Ever since last year’s Venice Film Festival, where Kathryn Bigelow’s The Hurt Locker had its world premiere, many critics have proclaimed it to be the first genuinely great movie about the war in Iraq. Paradoxically, that assessment is at once exaggeration and understatement. In the end, The Hurt Locker falls well short of greatness—mostly because it takes a horribly misguided turn roughly two-thirds of the way through, abandoning the rigorous approach that had made it such a uniquely harrowing experience up to that point. Until it does go wrong, however, this Hawksian portrait of a Baghdad bomb-disposal unit isn’t merely the best film yet made about the U.S. military’s current adventure, though it takes that honor handily. No, it’s damn near the greatest war movie of all time, and arguably within striking distance of a short list of the medium’s most enduring masterpieces across all genres.
Working with screenwriter Mark Boal, Bigelow focuses exclusively on the immediate objectives and roiling emotions of the Explosive Ordnance Disposal unit, leaving the politics implicit. (This isn’t another lecture.) Our identification figure is Sgt. J.T. Sanborn (Anthony Mackie), a respected leader who possesses what seems to be an ideal amalgam of courage and caution. Or maybe he just looks perfectly balanced compared to the newest member of his team, Staff Sgt. William James (Jeremy Renner), an almost psychopathically reckless cowboy who straddles half-buried IEDs as if they were broncos in need of a good busting. Oblivious to his own safety and everybody else’s, James is also a consummate professional, and it’s through his eyes—and the eyes of the fellow soldiers he’s simultaneously working to save and threatening to blow sky-high at any moment—that we come to understand, deep in our guts and bowels, the mind-boggling degree of paralyzing anxiety with which these men must cope on a daily and even an hourly basis.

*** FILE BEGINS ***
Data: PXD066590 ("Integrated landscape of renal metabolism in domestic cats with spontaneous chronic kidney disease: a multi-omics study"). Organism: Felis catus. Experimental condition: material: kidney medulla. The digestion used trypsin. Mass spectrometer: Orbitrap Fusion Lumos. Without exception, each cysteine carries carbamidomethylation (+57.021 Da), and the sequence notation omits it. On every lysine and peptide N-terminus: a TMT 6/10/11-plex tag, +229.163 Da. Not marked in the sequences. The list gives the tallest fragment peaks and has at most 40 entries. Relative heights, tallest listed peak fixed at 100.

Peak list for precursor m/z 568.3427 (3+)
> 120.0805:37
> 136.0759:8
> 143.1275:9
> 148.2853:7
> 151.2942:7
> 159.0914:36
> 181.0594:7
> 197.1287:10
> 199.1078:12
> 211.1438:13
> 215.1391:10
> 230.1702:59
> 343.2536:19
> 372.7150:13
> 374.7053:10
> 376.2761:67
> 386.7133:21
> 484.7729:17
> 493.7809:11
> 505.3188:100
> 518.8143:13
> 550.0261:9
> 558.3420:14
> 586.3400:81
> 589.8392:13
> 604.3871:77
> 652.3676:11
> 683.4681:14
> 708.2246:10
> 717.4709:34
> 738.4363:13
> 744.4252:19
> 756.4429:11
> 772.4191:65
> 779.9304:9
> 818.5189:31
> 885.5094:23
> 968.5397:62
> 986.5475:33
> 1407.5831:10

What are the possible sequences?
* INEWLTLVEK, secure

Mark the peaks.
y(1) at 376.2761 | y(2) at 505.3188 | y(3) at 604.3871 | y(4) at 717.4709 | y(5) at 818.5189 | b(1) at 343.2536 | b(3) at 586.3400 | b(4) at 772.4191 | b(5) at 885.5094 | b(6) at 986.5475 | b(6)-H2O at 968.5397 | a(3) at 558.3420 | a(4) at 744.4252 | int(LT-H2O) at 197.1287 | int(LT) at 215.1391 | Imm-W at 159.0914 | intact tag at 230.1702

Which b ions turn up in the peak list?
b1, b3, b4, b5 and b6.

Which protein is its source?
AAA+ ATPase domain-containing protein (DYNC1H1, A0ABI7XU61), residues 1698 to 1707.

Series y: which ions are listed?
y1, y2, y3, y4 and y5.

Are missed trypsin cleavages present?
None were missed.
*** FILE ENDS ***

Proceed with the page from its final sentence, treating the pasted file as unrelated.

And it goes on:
So long as it remains at ground-level, plunging us into one crisis after another sans preamble and defining its characters solely by the ways in which they function under extreme pressure, The Hurt Locker couldn’t be more riveting, nor less like the hand-wringing cinematic diatribes this particular war has thus far inspired (of which American audiences have grown understandably weary). Bigelow has little use for psychological nuance, which is obviously problematic when she attempts to do straight drama (The Weight of Water), but which ideally suits a scenario in which nobody ever has the time or energy to think about anything except how to survive the next three minutes. That she’s cast excellent but relatively unknown actors in the lead roles, while giving better-not-blink cameos to the likes of Ralph Fiennes and Guy Pearce, only accentuates the sense that our comforting, well-worn genre vessel has become unmoored.
Which is why it’s such a crushing disappointment when The Hurt Locker, after more than an hour of nonstop brilliance, abruptly turns into that other, lesser movie. Apparently unsure that they could get away with so little signposting, Bigelow and Boal gradually shift focus from Sanborn’s cautious pragmatist to James’ kamikaze nihilist, giving the latter an adorable Iraqi kid, nicknamed “Beckham,” to bond with—you can probably guess how that turns out—and eventually even following our antihero back to the States, in order to see how his tour of duty affects his relationship with his wife (Lost’s Evangeline Lilly, flailing with nothing to do). It’s beyond misguided, nearly tragic: If ever a movie character needed to remain an unknowable cipher, devoid of explicit motivations or pat traumatic incidents, it was Staff Sgt. William James. There are still scattered moments of excellence in the last 40 minutes, but I can’t help but mourn what might have been.